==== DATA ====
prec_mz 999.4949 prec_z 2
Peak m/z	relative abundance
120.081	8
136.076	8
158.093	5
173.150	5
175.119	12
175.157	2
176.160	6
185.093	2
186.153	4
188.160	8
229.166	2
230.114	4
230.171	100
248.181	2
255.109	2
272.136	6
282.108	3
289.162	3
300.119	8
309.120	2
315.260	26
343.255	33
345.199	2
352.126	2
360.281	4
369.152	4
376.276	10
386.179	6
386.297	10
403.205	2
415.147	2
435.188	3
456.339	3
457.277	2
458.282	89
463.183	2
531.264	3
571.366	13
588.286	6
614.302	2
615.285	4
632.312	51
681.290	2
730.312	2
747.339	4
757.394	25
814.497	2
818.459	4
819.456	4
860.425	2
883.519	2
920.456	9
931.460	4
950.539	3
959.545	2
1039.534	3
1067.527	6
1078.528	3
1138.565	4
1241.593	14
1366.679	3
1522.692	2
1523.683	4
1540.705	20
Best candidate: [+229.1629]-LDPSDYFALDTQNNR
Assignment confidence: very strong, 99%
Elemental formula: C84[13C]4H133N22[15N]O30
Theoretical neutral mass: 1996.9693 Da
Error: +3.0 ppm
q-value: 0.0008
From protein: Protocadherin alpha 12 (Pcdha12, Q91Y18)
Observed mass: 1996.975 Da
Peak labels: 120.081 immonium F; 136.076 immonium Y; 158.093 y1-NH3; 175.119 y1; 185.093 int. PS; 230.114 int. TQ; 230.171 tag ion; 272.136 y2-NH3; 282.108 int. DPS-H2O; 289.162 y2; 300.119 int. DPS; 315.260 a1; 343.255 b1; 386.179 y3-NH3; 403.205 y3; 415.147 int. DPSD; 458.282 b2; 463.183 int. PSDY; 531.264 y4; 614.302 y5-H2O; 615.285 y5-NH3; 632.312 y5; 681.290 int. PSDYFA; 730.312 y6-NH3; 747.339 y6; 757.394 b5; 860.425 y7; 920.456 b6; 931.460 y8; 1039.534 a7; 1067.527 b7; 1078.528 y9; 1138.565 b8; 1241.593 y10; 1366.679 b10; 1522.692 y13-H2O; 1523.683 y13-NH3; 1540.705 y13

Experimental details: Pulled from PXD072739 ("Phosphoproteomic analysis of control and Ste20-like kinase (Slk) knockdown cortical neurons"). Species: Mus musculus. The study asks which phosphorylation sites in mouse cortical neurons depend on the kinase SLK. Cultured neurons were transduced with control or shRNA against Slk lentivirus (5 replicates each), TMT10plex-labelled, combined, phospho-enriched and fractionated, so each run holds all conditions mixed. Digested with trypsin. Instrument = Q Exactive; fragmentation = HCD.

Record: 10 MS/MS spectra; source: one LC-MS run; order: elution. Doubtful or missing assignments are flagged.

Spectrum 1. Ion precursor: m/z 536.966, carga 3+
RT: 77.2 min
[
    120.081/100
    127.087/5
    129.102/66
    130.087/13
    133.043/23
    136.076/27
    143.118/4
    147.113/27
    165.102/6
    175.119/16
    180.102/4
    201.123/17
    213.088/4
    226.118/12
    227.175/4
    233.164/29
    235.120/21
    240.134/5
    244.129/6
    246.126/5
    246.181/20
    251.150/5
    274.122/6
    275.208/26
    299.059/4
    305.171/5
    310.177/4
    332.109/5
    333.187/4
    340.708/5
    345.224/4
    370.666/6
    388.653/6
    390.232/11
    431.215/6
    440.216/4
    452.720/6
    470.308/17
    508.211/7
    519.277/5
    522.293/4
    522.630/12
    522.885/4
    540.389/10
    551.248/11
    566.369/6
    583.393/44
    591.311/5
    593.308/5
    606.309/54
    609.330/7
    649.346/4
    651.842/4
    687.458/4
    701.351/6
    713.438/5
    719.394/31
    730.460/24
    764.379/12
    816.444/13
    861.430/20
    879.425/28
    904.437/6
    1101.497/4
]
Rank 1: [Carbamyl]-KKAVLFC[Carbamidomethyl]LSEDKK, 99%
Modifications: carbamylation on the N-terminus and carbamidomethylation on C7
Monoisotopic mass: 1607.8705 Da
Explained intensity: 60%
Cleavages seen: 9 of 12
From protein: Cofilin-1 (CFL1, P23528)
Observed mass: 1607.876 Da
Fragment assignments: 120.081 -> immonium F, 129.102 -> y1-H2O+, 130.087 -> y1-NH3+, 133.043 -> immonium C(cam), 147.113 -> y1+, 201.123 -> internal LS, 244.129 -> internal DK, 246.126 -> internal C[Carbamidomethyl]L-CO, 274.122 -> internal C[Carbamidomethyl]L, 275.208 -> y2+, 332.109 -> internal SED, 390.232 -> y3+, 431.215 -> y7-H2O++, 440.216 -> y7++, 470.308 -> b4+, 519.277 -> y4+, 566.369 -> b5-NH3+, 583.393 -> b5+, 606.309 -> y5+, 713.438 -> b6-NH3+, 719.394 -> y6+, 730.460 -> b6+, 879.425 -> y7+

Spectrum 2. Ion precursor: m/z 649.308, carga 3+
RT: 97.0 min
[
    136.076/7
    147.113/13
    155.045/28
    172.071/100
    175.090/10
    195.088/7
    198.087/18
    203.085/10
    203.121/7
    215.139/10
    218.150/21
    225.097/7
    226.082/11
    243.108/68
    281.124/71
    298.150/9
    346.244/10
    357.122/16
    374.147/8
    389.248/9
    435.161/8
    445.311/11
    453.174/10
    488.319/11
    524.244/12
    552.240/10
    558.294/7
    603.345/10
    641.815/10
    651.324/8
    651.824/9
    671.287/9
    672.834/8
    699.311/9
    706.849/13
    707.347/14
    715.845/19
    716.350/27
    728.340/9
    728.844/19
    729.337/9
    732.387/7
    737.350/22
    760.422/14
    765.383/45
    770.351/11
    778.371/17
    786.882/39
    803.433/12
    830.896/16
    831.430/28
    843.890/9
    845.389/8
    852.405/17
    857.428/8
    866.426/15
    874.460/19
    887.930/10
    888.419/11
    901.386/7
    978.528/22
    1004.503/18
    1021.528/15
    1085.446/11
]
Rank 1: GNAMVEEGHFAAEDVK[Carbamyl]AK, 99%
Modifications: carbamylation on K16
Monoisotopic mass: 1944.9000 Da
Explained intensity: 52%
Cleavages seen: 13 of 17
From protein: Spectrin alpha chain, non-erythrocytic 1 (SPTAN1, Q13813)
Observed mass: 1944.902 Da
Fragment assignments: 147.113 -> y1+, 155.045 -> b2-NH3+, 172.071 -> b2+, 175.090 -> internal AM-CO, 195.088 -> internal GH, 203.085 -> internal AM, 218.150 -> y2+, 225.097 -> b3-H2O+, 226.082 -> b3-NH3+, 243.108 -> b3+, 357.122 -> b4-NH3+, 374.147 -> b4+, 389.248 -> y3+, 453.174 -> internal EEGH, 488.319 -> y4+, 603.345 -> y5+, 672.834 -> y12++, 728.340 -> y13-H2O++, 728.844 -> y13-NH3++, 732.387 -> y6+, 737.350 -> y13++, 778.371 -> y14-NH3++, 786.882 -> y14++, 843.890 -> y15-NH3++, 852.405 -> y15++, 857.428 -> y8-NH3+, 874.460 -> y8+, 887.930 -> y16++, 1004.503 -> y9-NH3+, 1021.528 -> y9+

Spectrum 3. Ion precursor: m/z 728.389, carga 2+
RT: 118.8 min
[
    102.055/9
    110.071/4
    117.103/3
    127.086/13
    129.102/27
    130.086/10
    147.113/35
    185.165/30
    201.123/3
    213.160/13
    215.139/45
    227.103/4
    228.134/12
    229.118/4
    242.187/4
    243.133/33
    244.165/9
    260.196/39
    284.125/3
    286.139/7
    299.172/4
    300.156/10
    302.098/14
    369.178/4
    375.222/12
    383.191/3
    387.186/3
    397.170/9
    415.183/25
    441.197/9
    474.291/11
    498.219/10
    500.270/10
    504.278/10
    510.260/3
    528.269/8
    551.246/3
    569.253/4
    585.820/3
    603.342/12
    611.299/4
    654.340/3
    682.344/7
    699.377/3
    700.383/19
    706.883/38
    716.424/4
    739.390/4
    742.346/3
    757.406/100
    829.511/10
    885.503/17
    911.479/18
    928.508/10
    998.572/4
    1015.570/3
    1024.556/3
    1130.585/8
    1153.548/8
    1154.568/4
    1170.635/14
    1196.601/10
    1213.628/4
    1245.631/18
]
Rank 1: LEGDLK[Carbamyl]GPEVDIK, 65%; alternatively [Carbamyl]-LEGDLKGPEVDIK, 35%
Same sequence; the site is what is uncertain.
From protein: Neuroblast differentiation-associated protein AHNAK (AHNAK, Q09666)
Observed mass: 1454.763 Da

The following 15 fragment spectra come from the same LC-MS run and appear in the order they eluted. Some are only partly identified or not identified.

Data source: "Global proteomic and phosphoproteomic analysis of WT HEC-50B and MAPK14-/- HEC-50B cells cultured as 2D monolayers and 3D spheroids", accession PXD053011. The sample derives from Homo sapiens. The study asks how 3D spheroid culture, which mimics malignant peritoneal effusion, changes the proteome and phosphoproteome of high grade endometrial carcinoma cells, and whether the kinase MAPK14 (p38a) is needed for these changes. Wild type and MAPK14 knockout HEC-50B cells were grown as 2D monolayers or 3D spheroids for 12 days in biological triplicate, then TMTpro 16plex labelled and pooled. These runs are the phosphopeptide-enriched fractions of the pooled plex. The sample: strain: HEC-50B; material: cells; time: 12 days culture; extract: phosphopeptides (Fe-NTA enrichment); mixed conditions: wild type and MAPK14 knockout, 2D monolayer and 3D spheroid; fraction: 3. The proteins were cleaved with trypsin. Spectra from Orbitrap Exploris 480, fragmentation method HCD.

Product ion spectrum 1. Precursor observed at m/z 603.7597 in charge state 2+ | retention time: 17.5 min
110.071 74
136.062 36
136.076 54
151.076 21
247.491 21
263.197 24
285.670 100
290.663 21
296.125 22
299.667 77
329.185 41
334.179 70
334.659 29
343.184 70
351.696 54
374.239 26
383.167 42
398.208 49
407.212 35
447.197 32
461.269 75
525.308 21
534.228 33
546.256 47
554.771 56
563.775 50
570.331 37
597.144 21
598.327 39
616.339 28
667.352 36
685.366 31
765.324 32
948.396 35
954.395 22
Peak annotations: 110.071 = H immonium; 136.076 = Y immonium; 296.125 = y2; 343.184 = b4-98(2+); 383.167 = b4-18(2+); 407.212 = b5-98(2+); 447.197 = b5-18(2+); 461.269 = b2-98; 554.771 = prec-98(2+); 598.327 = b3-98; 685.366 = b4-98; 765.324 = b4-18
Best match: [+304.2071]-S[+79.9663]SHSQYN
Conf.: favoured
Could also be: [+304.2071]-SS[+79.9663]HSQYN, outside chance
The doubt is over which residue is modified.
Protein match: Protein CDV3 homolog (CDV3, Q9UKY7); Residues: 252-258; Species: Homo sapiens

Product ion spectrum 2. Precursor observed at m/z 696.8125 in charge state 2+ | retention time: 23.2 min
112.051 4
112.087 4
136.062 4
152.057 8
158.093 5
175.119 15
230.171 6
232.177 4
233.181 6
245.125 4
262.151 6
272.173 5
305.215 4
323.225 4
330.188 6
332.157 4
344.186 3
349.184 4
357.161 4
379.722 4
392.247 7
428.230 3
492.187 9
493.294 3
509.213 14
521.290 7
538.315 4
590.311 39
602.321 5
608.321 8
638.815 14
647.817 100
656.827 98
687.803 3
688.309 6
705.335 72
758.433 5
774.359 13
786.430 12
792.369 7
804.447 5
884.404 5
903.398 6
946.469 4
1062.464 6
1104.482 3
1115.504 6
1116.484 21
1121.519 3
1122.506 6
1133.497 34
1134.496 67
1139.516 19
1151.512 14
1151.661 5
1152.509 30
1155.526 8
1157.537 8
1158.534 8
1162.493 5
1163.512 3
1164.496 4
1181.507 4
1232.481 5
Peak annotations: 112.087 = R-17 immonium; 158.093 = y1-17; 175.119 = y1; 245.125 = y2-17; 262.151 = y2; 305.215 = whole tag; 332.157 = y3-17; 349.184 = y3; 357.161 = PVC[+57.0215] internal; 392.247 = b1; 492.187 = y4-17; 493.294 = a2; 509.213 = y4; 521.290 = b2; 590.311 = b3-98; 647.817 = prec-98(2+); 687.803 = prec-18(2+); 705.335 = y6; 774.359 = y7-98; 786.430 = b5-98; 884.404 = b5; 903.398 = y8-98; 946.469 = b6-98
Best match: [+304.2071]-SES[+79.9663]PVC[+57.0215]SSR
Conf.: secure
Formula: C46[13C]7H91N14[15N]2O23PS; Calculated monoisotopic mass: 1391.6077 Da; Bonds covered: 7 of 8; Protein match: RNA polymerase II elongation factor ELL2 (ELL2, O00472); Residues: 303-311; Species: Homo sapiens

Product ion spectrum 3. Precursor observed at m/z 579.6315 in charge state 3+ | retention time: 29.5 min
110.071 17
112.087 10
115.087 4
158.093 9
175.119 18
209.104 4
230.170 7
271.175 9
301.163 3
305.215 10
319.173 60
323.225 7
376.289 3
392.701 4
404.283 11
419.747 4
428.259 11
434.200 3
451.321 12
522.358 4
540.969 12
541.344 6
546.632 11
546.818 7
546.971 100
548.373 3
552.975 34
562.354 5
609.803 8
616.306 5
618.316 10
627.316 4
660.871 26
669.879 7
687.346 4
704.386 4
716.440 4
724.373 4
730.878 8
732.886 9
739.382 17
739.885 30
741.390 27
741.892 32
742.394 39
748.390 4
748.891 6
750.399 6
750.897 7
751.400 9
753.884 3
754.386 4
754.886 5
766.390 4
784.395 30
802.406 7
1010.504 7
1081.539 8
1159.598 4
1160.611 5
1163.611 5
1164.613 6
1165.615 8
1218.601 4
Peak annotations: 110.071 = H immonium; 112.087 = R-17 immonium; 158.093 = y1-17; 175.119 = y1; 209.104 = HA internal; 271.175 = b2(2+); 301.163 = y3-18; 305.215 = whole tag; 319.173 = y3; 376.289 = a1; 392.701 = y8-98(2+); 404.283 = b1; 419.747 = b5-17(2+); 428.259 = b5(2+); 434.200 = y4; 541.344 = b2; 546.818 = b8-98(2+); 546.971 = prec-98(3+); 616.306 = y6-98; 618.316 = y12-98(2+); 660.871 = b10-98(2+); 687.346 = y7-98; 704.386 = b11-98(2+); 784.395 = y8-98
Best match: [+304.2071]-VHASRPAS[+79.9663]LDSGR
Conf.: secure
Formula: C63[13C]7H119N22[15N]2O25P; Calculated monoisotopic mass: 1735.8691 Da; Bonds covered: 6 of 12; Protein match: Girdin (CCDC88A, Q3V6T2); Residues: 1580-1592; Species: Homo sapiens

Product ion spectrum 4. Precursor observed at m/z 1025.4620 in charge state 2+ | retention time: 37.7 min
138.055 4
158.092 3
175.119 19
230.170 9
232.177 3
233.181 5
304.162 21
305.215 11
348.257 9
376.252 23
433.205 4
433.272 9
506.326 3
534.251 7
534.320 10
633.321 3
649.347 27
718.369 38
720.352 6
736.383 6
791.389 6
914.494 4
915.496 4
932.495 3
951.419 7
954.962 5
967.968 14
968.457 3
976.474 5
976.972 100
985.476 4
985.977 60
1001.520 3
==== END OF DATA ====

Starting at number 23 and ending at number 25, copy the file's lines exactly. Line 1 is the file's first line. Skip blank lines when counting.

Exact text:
315.260	26
343.255	33
345.199	2